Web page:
Publication Abstract

Authors: Metayer C, Scelo G, Kang AY, Gunier RB, Reinier K, Lea S, Chang JS, Selvin S, Kirsch J, Crouse V, Does M, Quinlan P, Hammond SK

Title: A task-based assessment of parental occupational exposure to organic solvents and other compounds and the risk of childhood leukemia in California.

Journal: Environ Res 151:174-183

Date: 2016 Nov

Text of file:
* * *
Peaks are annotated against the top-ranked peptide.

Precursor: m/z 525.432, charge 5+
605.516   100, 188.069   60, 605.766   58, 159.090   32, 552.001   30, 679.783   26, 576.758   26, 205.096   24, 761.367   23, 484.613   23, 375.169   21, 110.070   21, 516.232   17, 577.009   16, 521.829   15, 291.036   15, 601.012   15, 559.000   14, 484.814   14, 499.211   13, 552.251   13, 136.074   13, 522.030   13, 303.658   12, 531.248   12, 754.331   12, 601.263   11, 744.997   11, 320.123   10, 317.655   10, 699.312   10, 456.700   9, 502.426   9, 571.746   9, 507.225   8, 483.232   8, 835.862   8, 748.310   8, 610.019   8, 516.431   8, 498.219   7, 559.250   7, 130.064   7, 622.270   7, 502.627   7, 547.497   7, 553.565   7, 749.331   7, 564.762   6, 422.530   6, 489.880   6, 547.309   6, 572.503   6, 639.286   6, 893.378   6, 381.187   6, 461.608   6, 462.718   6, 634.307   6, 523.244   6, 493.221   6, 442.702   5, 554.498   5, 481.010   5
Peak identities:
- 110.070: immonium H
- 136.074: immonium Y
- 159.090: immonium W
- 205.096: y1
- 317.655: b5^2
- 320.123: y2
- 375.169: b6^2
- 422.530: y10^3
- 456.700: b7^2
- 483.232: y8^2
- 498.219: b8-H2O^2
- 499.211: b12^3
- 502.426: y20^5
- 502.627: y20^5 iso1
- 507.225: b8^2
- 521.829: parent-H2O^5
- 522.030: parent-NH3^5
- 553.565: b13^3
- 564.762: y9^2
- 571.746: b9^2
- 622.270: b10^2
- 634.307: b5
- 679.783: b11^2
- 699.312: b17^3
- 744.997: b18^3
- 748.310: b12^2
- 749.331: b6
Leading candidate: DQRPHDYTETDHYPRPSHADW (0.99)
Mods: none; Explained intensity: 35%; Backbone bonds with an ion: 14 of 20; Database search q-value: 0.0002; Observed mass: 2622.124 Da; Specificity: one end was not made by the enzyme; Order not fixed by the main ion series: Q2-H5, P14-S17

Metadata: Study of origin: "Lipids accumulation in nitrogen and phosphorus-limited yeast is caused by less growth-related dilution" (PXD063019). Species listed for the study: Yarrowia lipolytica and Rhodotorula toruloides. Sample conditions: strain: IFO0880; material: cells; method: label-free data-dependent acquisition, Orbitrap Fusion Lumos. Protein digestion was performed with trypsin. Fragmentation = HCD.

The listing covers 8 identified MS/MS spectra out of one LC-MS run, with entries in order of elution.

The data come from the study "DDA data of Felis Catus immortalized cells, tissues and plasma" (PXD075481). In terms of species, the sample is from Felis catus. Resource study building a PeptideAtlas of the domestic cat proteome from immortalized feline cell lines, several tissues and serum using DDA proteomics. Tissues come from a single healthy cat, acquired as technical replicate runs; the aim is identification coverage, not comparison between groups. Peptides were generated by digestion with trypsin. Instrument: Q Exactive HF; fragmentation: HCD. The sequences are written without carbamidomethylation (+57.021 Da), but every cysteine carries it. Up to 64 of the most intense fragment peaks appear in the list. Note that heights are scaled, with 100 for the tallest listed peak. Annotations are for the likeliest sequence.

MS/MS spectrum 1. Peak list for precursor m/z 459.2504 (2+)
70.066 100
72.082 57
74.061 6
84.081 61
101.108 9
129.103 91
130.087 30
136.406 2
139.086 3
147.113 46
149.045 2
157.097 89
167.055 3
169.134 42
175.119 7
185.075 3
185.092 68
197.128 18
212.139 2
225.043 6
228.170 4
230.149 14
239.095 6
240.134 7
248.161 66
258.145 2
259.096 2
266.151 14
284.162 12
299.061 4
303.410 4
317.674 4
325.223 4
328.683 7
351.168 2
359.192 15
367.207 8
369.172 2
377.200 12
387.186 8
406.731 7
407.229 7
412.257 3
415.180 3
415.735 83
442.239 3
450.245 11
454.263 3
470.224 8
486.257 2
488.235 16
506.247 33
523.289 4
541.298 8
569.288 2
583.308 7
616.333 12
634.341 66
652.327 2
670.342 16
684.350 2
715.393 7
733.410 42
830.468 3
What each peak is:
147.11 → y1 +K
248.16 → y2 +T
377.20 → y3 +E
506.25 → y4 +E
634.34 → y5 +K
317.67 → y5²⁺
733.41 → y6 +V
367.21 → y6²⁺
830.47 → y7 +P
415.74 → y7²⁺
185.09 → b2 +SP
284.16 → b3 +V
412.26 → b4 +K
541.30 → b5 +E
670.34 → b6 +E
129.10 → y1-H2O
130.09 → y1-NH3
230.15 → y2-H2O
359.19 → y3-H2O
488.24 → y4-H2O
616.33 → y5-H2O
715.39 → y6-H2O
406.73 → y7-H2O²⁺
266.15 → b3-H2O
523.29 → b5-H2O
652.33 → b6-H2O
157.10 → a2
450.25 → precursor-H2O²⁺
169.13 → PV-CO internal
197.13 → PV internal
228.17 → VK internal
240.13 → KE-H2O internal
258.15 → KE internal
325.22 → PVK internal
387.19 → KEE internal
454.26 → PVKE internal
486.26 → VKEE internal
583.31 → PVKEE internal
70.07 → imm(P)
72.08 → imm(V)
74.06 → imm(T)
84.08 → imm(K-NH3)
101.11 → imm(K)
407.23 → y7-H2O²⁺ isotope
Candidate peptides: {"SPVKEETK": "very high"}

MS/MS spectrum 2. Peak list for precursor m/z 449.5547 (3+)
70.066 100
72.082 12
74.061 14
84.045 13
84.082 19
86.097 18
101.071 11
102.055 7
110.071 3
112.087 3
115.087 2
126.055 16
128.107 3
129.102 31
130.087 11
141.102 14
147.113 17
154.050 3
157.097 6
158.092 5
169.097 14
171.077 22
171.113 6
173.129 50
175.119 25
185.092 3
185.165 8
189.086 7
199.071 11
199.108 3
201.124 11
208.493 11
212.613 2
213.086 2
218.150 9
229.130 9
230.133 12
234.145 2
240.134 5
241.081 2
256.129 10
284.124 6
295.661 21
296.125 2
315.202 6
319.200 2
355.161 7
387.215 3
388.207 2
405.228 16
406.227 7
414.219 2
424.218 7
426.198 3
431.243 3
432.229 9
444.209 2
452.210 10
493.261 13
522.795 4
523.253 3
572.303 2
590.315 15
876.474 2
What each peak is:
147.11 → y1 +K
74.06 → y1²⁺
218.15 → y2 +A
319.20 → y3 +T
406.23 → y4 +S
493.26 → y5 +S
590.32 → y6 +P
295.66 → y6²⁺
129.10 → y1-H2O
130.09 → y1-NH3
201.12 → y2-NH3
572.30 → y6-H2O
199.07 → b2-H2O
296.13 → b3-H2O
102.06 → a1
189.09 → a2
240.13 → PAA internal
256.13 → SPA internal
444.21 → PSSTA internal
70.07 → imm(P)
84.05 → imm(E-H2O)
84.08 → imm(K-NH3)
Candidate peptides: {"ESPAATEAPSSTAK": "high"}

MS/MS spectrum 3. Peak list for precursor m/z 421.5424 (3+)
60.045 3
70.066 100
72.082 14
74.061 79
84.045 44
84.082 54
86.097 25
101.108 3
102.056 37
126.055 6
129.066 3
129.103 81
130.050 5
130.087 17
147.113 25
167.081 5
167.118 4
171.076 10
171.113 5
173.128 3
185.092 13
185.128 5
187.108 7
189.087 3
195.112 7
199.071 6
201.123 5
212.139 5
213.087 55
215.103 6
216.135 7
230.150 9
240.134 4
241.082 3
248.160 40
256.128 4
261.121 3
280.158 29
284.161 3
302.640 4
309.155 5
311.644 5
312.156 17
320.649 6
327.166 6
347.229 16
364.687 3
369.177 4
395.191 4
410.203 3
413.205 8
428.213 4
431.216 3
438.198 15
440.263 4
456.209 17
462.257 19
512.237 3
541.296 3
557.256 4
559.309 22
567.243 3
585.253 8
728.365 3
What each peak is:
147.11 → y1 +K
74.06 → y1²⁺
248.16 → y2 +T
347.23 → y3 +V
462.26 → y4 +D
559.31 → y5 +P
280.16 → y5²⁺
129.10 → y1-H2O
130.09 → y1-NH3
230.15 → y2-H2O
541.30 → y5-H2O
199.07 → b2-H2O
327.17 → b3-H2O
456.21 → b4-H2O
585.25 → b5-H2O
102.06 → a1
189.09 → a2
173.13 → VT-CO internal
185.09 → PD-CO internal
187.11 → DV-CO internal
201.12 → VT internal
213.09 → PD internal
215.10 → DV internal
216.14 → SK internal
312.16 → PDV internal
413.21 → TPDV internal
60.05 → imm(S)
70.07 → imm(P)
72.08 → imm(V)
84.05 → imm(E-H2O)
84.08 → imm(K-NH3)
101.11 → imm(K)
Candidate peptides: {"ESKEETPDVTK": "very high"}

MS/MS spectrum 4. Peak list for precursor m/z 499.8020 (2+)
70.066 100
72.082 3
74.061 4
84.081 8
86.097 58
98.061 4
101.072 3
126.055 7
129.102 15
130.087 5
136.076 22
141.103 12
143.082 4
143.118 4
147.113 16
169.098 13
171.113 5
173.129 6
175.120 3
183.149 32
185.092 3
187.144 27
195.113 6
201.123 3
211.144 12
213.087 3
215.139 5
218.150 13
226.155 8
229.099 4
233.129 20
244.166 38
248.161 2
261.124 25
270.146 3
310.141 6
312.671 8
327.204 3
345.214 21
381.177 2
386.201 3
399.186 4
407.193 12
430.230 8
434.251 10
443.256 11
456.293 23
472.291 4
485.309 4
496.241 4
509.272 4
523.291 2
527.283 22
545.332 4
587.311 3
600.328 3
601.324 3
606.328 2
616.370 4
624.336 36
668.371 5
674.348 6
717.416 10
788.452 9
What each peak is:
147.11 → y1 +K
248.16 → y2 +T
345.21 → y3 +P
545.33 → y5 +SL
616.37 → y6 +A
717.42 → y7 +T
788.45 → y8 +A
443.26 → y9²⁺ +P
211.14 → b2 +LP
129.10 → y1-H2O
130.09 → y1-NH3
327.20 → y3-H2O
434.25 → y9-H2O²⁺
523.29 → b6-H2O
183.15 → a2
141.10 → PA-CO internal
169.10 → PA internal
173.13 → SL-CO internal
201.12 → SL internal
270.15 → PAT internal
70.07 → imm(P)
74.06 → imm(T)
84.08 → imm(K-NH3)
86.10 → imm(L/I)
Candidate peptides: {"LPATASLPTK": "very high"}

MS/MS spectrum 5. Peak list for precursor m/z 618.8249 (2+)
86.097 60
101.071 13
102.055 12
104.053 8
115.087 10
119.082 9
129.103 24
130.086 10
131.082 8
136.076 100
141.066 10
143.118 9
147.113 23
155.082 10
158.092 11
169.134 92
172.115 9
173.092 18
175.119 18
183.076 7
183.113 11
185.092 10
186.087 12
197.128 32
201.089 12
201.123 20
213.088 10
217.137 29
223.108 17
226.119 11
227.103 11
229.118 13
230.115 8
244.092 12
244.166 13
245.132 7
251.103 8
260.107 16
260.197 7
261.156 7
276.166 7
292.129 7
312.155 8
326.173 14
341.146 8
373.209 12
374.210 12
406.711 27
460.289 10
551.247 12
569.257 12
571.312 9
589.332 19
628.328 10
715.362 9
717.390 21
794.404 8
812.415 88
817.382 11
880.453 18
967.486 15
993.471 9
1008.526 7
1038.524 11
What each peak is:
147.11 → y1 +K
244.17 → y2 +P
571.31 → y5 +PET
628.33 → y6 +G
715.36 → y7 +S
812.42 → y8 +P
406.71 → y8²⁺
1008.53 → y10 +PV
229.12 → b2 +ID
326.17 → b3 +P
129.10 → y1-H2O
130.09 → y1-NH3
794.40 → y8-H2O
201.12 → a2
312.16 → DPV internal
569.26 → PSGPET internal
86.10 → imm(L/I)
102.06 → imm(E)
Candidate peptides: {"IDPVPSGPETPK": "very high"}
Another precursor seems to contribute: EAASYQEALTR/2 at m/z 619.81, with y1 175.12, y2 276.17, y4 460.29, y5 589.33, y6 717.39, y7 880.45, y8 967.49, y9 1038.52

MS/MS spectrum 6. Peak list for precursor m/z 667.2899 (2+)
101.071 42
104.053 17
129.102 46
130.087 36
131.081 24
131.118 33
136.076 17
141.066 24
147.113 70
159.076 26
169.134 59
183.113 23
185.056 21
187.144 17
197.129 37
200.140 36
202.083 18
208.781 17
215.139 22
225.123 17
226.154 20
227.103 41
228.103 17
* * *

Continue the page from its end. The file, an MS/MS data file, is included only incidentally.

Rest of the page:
Abstract: PURPOSE: Data on parental occupational exposures and risk of childhood leukemia lack specificity. Using 19 task-based job modules, we examined the relationship between occupational exposure to organic solvents and other compounds and the risk of leukemia in children. METHODS: Latino (48%) and non-Latino (52%) children with acute lymphoblastic leukemia (ALL; n=670), acute myeloid leukemia (AML; n=104), and controls (n=1021) were enrolled in a study in California (2000-2008). Logistic regression models were used to estimate the odds ratios (ORs) and 95% confidence intervals (CIs), adjusted for socio-demographic factors. RESULTS: Among children with non-Latino fathers, none of the exposures evaluated were associated with risks of ALL and AML. In contrast, exposure to any organic solvents in Latino fathers was associated with an increased risk of childhood ALL (OR=1.48; 95% CI: 1.01-2.16); in multivariable analyses, the OR for chlorinated hydrocarbons was 2.28 (95% CI: 0.97-5.37) while the ORs were close to one for aromatic hydrocarbons, glycol ethers, and other hydrocarbon mixtures. We also observed an increased risk of ALL with exposure to combustion exhaust/polycyclic aromatic hydrocarbons (PAHs) (ORs=1.70; 95% CI: 1.16-2.57, and 1.46; 95% CI: 0.94-2.26 with and without adjustment for chlorinated hydrocarbons, respectively). Moderately elevated risks of ALL were seen with exposure to metals, paints, and wood dust, although not statistically significant. An increased risk was reported for asbestos based on small numbers of exposed Latino fathers. No associations were reported between maternal exposures to any exposures and childhood ALL and AML. CONCLUSIONS: Our data support associations between paternal occupational exposures to chlorinated hydrocarbons, combustion exhaust, metals, and possibly asbestos and the risk of ALL in the children of Latino fathers only.